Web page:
On July 9, 2020, the Supreme Court granted Facebook’s petition for certiorari in a case with potentially broad implications for both class action litigation and business communications with their current and potential customers. The Supreme Court’s disposition of Facebook’s petition may settle the complex question of what qualifies as an automatic telephone dialing system (“ATDS”) under the Telephone Consumer Protection Act, 47 U.S.C. § 227, et seq. (“TCPA”).

The TCPA prohibits telemarketing calls to be placed using an ATDS without the requisite level of prior consent. Thus, the definition of what technology qualifies as an ATDS is often a fundamental, threshold question upon which TCPA litigation turns. Prior to 2015, the FCC had offered various, sometimes vague, interpretations of the term. In 2015, the FCC offered an expansive definition, which was set aside in March 2018 in the ACA International decision. While the issue has been before the FCC on remand for over two years now, courts nevertheless engaged in their own analysis of the statute, resulting in a broadening Circuit split on how the law is interpreted and applied and divergent outcomes based on the court in which the case is filed. Now the Supreme Court is poised (potentially) to resolve that dispute.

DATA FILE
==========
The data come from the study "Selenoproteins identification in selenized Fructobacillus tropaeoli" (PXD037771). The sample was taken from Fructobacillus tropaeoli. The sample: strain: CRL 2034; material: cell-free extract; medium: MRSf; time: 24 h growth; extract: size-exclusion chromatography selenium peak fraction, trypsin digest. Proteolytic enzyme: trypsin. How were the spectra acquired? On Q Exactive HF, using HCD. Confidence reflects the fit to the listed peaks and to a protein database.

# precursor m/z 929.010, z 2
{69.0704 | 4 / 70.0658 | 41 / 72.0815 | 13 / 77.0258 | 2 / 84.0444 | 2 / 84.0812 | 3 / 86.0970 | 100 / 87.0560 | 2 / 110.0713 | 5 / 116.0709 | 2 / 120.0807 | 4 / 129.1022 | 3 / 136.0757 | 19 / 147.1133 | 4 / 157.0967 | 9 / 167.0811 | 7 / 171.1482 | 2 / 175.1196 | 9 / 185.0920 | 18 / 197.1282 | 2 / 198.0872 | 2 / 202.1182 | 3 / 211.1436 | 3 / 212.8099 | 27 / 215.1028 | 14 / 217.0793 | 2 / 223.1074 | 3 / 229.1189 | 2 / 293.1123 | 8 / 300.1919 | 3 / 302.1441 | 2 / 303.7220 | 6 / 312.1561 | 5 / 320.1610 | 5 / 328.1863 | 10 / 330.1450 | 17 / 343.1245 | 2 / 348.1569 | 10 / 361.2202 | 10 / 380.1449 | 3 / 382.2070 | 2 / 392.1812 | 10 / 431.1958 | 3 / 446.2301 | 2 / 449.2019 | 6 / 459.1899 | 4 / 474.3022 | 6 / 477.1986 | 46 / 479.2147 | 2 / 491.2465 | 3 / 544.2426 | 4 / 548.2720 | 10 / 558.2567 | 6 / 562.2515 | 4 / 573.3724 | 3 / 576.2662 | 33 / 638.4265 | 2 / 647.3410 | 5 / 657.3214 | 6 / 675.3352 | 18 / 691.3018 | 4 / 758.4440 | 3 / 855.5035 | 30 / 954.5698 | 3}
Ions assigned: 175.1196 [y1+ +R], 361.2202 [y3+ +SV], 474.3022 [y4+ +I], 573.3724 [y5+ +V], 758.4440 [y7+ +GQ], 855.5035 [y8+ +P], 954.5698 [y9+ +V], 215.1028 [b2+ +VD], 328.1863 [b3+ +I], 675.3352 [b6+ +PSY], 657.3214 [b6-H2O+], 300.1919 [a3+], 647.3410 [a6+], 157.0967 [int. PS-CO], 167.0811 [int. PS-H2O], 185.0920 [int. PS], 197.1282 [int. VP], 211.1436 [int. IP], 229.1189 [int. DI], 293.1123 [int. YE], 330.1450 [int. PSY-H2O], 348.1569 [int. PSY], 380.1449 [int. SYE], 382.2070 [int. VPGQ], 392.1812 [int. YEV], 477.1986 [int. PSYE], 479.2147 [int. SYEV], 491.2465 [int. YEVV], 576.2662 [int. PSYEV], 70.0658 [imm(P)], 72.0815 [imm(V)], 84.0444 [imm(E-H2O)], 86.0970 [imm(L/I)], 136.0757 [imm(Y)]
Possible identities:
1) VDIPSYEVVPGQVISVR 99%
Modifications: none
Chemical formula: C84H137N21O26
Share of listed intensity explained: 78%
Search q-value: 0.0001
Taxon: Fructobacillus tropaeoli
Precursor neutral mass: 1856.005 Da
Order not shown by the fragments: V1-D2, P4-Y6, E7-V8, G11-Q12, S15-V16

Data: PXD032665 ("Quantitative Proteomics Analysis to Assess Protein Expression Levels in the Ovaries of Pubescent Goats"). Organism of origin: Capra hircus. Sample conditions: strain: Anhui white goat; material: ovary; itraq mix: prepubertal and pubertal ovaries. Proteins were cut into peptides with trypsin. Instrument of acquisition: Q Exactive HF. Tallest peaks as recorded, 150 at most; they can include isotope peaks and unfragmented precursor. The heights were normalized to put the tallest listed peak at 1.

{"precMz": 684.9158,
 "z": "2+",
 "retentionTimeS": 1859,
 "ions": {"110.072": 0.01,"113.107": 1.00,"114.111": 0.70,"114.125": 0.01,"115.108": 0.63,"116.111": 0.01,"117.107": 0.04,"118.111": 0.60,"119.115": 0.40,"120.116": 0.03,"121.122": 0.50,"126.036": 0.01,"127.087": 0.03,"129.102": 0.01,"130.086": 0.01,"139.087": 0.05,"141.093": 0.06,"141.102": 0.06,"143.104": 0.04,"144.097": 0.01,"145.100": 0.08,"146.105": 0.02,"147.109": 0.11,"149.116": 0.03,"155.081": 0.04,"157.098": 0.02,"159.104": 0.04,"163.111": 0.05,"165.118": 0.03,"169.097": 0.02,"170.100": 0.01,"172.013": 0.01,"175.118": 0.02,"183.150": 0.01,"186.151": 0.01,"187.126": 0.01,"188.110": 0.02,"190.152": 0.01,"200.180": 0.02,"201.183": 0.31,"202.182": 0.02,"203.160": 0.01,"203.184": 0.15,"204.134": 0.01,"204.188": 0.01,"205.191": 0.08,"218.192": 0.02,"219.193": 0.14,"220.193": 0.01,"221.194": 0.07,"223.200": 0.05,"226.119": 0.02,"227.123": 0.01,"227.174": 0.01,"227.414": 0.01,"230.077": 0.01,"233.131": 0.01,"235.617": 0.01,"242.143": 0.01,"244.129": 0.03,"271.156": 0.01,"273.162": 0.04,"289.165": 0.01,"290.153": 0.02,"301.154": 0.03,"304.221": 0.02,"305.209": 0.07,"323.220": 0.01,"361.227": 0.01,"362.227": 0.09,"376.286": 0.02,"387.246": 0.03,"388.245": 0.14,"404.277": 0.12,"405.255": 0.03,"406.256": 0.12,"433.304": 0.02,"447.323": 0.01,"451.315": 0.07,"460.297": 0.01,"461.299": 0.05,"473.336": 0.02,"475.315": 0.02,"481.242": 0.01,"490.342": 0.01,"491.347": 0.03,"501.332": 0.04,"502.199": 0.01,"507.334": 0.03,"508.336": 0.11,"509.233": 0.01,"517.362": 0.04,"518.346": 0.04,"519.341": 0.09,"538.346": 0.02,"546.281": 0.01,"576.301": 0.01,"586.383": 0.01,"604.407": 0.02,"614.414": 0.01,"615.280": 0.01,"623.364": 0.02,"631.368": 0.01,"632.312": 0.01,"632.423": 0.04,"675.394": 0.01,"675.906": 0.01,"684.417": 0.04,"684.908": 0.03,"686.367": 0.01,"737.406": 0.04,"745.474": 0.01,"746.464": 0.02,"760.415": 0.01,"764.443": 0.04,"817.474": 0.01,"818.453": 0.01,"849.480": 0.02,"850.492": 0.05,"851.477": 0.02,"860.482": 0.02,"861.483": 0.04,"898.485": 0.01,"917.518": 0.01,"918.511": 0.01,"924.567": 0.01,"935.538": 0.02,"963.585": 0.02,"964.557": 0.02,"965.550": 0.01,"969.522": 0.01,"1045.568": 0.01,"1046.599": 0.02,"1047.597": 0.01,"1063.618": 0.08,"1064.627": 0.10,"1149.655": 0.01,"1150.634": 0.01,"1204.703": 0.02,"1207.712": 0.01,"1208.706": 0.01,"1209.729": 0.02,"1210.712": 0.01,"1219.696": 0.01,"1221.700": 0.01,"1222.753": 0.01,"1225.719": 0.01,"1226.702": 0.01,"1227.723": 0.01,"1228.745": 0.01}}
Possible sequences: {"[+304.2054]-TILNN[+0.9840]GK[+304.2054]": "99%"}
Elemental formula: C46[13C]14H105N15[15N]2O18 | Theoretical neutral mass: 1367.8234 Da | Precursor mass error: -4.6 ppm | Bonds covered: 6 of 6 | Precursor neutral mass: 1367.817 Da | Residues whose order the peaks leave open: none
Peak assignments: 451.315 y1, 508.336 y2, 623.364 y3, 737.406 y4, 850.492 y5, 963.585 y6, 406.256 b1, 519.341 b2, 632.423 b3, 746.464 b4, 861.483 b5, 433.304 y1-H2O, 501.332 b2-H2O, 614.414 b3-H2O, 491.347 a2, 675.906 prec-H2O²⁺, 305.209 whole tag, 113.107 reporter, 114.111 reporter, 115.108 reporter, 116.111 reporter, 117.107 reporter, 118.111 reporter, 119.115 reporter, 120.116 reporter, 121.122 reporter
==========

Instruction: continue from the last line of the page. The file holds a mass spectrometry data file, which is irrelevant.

Since the March 2018 decision of the Court of Appeals for the D.C. Circuit in ACA International set aside the FCC’s overbroad and expansive definition of an ATDS, two distinct interpretations of an ATDS have emerged. In Marks v. Crunch San Diego, the Ninth Circuit held that any equipment that dials telephone numbers from a stored list qualifies as an ATDS under the TCPA. That expansive approach threatens to encompass ordinary smartphones on the market within the TCPA’s ambit. This approach is also employed by the Second Circuit. In contrast, the Third, Seventh, and Eleventh Circuits have opted for a narrower, more textually honest and logical interpretation, that requires a showing that equipment has the present capacity to generate numbers using randomly or sequentially and dial them. (Arguably, the D.C. Circuit’s decision also called for an interpretation closer to the Third, Seventh and Eleventh Circuit interpretations). District Courts in the remaining Circuits (as well as some where the Circuit Courts have spoken) have generally (but inconsistently) adhered to one of these two approaches. Some of our prior discussions of these issues can be found here and here.